Published: Sun, February 16, 2020
Markets | By Otis Pena

Sanders Will 'Ruin' US Economy, Ex-Goldman Sachs CEO Says

Sanders Will 'Ruin' US Economy, Ex-Goldman Sachs CEO Says

Blankfein argued that stock buybacks would allow investors to reinvest in "higher growth businesses that boost the economy and jobs", while Sanders said that spending money on them instead of increasing wages for workers just "increased the wealth of billionaires like [Blankfein]".

Former Goldman Sachs head Lloyd Blankfein and U.S. Treasury Secretary Steven Mnuchin both said that Democratic presidential candidate Bernie Sanders would destroy the U.S. economy if he wins.

For good measure, he suggested that Sanders was such a weak candidate, Russians seeking to throw the USA election would be wise to support him. "We're going to Nevada, we're going to SC and we're going to win those states as well", Sanders said, touting his "unprecedented grassroots movement".

It is not the first time that Sanders and Blankfein were drawn into an online spat.

Mnuchin, a Republican, is a former Goldman Sachs banker who led the bank's mortgage bond trading. The tweet quickly attracted thousands of comments from Mr. Sanders's supporters.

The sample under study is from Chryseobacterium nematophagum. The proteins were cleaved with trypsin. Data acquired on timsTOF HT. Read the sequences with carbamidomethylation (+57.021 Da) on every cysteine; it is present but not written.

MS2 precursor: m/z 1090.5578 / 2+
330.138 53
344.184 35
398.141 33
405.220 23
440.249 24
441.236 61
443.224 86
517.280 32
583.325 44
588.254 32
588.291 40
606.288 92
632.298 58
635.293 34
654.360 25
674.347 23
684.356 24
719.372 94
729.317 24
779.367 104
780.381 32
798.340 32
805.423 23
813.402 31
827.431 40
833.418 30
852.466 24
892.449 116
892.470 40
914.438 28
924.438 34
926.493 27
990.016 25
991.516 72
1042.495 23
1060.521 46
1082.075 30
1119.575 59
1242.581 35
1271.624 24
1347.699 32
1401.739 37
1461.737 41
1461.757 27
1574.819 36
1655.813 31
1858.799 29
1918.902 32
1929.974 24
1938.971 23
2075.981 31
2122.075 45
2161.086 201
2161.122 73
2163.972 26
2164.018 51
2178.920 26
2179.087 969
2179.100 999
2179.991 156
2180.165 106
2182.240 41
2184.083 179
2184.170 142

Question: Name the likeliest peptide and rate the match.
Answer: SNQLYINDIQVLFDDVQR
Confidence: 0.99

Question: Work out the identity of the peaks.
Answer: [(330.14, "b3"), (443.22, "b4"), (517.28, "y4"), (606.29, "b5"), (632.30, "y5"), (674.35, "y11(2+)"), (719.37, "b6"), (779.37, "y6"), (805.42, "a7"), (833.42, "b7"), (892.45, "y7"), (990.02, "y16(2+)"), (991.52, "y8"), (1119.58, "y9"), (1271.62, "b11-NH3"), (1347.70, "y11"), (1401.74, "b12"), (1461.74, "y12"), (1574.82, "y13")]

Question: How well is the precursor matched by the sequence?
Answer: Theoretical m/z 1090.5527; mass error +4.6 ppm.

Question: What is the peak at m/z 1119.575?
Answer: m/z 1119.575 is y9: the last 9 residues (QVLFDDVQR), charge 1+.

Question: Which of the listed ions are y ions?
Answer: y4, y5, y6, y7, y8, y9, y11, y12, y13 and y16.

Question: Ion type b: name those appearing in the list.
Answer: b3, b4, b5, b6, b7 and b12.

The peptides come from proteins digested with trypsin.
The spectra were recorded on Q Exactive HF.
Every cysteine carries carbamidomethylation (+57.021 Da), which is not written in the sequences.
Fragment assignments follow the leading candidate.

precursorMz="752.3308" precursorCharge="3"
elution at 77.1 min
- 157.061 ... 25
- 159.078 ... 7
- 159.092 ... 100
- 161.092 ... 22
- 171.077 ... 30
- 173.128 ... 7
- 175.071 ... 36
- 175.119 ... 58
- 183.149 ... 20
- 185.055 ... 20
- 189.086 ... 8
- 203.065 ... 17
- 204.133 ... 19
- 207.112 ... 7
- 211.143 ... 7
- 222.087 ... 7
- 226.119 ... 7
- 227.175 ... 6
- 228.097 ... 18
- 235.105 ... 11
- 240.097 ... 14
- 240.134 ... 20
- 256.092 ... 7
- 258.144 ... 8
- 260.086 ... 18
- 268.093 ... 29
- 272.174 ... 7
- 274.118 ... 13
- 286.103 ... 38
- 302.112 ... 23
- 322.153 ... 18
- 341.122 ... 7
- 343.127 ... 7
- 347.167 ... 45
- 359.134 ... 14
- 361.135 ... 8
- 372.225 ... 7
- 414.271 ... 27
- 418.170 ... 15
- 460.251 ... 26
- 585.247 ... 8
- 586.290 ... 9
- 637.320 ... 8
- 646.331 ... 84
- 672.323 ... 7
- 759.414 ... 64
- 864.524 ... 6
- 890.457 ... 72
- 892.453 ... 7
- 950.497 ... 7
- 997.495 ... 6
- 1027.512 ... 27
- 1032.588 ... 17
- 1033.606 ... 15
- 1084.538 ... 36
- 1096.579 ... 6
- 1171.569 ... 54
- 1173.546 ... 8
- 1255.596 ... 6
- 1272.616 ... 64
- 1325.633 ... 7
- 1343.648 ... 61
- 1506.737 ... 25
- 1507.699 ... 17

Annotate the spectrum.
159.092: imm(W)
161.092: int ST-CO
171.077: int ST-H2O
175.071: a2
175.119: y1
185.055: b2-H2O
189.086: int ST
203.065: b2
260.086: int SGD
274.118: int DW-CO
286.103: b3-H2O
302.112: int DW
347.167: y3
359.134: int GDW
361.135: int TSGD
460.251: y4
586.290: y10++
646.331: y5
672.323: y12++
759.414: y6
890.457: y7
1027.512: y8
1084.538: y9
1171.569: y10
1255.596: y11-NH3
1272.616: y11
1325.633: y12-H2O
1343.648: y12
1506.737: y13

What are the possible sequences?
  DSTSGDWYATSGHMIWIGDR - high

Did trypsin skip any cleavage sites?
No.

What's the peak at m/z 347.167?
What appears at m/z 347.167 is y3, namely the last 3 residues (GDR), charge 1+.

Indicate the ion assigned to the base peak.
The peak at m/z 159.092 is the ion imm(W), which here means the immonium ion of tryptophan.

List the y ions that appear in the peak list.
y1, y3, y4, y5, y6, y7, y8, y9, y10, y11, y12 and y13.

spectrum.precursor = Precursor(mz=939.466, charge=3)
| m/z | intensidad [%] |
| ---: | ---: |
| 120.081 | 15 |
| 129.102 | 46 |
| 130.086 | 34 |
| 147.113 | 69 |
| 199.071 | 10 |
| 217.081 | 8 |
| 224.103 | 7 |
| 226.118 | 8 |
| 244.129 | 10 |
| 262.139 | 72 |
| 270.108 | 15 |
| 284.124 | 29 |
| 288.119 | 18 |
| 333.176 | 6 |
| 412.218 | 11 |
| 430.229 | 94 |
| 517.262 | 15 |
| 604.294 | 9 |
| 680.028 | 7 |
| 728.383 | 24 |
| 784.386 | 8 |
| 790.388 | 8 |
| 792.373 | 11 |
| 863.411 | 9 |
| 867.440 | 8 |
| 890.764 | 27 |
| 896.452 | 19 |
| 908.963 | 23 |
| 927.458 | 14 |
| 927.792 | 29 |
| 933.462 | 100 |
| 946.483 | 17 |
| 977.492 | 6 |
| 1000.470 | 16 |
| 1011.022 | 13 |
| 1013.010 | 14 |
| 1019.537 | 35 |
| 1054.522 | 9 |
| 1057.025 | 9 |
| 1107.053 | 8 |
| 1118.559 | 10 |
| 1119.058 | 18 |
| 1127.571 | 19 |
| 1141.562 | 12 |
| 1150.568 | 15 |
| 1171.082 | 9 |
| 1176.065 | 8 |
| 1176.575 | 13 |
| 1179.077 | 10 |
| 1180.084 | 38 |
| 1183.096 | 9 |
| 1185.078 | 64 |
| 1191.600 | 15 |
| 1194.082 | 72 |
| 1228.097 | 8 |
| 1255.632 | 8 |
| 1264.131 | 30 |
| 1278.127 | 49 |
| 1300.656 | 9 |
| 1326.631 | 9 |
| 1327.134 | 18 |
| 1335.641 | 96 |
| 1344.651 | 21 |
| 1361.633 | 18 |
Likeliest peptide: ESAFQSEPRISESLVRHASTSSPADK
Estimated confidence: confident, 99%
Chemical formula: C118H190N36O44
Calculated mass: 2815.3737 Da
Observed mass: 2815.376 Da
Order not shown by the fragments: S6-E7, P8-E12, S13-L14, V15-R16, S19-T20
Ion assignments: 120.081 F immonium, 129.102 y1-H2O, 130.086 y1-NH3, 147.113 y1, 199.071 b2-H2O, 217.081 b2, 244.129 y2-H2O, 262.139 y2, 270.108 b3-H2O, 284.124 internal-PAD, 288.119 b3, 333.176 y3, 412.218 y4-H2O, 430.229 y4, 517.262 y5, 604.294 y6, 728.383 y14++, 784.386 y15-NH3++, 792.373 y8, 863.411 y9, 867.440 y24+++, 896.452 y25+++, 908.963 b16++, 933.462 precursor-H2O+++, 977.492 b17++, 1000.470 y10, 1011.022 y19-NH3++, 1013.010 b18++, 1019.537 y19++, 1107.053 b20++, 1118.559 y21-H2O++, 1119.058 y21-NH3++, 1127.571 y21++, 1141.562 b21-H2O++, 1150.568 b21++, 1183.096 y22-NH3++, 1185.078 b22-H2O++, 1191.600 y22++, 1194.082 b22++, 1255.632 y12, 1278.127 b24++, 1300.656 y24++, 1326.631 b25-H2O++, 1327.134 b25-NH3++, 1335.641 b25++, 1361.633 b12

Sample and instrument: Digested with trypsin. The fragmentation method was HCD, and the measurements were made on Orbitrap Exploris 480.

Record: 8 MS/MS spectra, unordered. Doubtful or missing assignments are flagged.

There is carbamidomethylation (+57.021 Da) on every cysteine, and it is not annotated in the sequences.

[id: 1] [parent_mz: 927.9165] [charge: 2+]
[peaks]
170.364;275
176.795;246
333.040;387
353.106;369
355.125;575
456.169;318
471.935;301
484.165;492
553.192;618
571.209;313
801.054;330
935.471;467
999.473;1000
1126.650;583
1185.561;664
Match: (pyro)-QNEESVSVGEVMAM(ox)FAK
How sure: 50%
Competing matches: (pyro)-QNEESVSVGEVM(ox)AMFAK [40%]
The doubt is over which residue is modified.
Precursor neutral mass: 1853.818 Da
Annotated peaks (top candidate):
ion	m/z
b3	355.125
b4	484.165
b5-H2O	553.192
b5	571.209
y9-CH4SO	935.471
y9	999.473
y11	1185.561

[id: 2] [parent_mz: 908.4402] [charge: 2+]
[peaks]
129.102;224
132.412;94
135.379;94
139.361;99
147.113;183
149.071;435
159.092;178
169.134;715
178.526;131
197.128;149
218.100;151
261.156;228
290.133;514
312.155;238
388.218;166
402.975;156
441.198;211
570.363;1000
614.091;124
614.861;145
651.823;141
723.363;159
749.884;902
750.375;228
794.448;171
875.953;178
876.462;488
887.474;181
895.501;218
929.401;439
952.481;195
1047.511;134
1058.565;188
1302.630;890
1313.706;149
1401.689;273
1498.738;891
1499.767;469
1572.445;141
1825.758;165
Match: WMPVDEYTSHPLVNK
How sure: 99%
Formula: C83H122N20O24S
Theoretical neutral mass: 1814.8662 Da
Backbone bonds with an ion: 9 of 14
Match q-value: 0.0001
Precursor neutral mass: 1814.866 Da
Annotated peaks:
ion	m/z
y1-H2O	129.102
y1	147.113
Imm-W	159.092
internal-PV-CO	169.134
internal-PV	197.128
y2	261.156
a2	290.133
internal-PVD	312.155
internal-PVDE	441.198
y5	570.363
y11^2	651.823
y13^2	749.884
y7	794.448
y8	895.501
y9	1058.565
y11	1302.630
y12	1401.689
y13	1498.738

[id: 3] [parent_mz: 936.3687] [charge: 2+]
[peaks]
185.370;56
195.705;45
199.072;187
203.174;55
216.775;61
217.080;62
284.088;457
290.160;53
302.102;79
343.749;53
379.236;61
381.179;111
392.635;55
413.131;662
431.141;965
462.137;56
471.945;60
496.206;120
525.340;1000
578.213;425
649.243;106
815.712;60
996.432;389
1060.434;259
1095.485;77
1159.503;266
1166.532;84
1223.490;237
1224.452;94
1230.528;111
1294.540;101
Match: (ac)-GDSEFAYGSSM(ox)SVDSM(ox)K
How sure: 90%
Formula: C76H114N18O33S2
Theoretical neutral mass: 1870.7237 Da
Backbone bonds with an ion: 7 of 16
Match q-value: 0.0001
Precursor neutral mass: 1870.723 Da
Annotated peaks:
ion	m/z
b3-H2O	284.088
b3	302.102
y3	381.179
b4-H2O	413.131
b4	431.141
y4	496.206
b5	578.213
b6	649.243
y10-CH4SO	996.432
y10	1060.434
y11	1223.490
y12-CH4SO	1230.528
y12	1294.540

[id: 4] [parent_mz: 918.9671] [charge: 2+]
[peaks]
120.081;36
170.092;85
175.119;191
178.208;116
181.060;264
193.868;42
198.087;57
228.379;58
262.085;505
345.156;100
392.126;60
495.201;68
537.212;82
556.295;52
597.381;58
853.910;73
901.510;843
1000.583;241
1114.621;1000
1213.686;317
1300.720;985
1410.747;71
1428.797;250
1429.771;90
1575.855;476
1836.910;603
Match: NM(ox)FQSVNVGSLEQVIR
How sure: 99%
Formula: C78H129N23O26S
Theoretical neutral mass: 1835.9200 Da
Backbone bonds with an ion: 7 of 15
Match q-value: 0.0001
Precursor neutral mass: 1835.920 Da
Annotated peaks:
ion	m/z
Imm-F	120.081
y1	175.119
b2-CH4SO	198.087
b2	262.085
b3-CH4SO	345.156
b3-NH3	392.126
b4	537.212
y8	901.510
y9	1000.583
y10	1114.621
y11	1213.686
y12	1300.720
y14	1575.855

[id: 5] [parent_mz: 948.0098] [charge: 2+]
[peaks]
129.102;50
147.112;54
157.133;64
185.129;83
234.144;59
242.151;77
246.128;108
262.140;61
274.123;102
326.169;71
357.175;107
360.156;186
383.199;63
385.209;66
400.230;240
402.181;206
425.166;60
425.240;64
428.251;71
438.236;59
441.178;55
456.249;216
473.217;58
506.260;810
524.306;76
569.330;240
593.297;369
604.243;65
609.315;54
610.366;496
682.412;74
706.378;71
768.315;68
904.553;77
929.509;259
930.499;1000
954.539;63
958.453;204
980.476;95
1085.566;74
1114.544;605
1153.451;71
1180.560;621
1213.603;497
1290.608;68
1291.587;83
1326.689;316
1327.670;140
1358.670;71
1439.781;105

"That's how looks and sounds the panic from the elite wall street", wrote on Twitter, the campaign Manager Sanders Faiz Shakir.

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The opinion for the three-judge panel's unanimous decision was authored by Ronald Reagan appointee, Senior Judge David Sentelle . It is not clear if the federal government intends to appeal the ruling, which could eventually be heard in the U.S.


Sanders is a self-proclaimed Democratic-socialist and has vowed to take on Wall Street and wealthy corporations. "Hmm, I am shocked by that".

Senator Amy Klobuchar emerged as a surprise contender by taking third place, with Elizabeth Warren and Joe Biden finishing in fourth and fifth place.

Lloyd Blankfein is tweeting again.

Blankfein, during his 2006-2018 tenure as CEO of Goldman Sachs, reportedly contributed to Democratic Party candidates and supported Hillary Clinton in the 2016 presidential election.

With the presidential race just beginning, "To say that this one or that one is having an impact on the economy, it's a little bit early", Solomon said.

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